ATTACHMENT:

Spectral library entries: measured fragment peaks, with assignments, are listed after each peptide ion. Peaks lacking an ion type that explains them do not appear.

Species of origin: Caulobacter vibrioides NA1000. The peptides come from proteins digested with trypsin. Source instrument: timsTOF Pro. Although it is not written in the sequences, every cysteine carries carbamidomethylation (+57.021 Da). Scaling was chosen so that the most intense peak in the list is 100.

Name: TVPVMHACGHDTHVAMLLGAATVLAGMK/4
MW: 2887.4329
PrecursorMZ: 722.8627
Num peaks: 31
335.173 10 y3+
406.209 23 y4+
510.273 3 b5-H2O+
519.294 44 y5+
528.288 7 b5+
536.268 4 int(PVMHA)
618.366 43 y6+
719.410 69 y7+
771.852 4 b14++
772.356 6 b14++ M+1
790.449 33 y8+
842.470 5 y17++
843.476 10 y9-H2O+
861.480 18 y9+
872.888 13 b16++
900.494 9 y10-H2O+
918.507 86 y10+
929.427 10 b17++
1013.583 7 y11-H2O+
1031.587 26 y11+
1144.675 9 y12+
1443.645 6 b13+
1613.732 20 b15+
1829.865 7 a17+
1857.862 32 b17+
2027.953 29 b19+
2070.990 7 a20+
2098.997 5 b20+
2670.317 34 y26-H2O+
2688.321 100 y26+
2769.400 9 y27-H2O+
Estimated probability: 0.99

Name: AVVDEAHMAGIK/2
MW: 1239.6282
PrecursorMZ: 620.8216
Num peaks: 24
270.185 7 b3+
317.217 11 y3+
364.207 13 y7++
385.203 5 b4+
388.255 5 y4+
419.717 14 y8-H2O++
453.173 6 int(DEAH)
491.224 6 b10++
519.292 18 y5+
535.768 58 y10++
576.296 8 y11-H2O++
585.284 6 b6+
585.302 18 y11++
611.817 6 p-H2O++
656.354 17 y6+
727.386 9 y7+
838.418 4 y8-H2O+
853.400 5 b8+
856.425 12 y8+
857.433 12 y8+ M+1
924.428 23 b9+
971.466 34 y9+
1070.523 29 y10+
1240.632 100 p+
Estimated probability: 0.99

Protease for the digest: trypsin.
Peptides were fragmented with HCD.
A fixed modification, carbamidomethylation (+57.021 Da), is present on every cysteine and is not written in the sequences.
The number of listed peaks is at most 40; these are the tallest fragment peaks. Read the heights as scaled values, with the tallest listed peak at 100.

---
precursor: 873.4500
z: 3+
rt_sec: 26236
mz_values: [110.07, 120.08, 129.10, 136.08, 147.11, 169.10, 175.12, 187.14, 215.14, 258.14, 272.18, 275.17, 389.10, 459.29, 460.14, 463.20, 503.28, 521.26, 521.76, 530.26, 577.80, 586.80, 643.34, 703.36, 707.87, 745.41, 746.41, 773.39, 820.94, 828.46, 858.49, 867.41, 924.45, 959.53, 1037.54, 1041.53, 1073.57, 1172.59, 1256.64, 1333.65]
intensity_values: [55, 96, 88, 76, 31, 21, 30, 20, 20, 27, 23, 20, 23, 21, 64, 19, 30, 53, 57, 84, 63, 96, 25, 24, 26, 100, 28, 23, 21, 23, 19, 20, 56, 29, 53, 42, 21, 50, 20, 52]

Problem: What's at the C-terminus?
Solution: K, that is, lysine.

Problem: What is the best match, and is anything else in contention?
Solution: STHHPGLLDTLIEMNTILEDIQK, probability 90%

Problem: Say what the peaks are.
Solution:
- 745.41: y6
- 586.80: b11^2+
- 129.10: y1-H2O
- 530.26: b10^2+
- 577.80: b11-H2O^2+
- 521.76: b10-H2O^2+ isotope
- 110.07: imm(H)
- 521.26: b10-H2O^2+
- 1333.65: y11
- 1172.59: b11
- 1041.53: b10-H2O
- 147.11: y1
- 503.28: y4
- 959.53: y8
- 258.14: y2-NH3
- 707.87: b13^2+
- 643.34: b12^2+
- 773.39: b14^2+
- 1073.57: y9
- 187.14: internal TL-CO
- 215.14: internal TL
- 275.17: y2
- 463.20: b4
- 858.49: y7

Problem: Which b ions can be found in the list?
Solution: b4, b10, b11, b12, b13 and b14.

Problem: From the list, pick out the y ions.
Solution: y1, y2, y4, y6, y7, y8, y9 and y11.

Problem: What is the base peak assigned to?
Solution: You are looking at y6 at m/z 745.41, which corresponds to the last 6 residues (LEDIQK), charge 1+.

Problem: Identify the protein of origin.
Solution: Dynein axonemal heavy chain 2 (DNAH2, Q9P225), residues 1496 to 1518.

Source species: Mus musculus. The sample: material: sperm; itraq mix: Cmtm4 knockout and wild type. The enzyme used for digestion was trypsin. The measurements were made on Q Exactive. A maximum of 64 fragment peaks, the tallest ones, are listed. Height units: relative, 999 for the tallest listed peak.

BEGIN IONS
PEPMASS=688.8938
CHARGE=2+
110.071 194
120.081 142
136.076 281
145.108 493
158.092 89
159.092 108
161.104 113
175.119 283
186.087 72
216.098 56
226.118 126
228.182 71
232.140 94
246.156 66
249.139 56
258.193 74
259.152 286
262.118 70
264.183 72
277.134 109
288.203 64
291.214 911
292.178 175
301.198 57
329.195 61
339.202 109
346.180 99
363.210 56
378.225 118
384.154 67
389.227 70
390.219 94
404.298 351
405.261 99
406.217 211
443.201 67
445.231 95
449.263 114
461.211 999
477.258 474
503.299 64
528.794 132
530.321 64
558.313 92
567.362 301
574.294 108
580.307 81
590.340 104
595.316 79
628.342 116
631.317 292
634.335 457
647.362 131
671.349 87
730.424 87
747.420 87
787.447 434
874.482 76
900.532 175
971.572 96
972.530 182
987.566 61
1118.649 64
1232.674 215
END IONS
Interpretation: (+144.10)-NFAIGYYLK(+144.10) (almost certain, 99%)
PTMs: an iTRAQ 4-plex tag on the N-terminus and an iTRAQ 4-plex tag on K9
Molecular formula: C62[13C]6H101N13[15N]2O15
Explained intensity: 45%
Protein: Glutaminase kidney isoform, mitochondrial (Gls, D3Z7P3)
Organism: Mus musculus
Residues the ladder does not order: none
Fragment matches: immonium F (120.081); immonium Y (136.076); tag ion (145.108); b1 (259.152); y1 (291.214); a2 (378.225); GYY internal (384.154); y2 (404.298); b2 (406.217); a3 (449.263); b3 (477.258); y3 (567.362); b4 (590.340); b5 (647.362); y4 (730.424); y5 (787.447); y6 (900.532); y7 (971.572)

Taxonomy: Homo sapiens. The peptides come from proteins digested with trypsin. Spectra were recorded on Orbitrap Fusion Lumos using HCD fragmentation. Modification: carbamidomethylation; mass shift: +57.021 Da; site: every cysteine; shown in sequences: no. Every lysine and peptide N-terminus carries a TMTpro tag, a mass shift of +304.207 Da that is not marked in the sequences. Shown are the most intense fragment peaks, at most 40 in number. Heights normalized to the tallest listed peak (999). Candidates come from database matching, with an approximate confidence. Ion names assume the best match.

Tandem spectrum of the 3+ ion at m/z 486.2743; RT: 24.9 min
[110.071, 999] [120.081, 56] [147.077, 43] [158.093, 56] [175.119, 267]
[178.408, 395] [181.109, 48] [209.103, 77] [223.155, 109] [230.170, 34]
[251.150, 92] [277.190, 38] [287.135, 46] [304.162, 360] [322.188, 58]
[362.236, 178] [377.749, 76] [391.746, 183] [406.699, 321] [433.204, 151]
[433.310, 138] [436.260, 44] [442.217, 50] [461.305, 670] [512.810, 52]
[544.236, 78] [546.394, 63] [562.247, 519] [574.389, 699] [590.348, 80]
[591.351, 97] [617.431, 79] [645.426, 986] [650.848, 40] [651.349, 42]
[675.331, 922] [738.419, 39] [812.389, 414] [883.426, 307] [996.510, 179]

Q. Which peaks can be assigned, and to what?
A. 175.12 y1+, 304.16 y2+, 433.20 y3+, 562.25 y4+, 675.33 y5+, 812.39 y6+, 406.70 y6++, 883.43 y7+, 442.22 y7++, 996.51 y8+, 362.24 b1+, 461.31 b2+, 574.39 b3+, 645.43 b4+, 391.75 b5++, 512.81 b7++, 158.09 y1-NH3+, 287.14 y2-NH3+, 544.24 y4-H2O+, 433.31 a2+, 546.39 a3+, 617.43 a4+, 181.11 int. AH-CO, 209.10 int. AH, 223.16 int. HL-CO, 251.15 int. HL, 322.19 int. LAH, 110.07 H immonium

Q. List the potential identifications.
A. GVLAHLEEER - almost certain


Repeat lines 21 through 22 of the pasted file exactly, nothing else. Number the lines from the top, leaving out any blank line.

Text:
872.888 13 b16++
900.494 9 y10-H2O+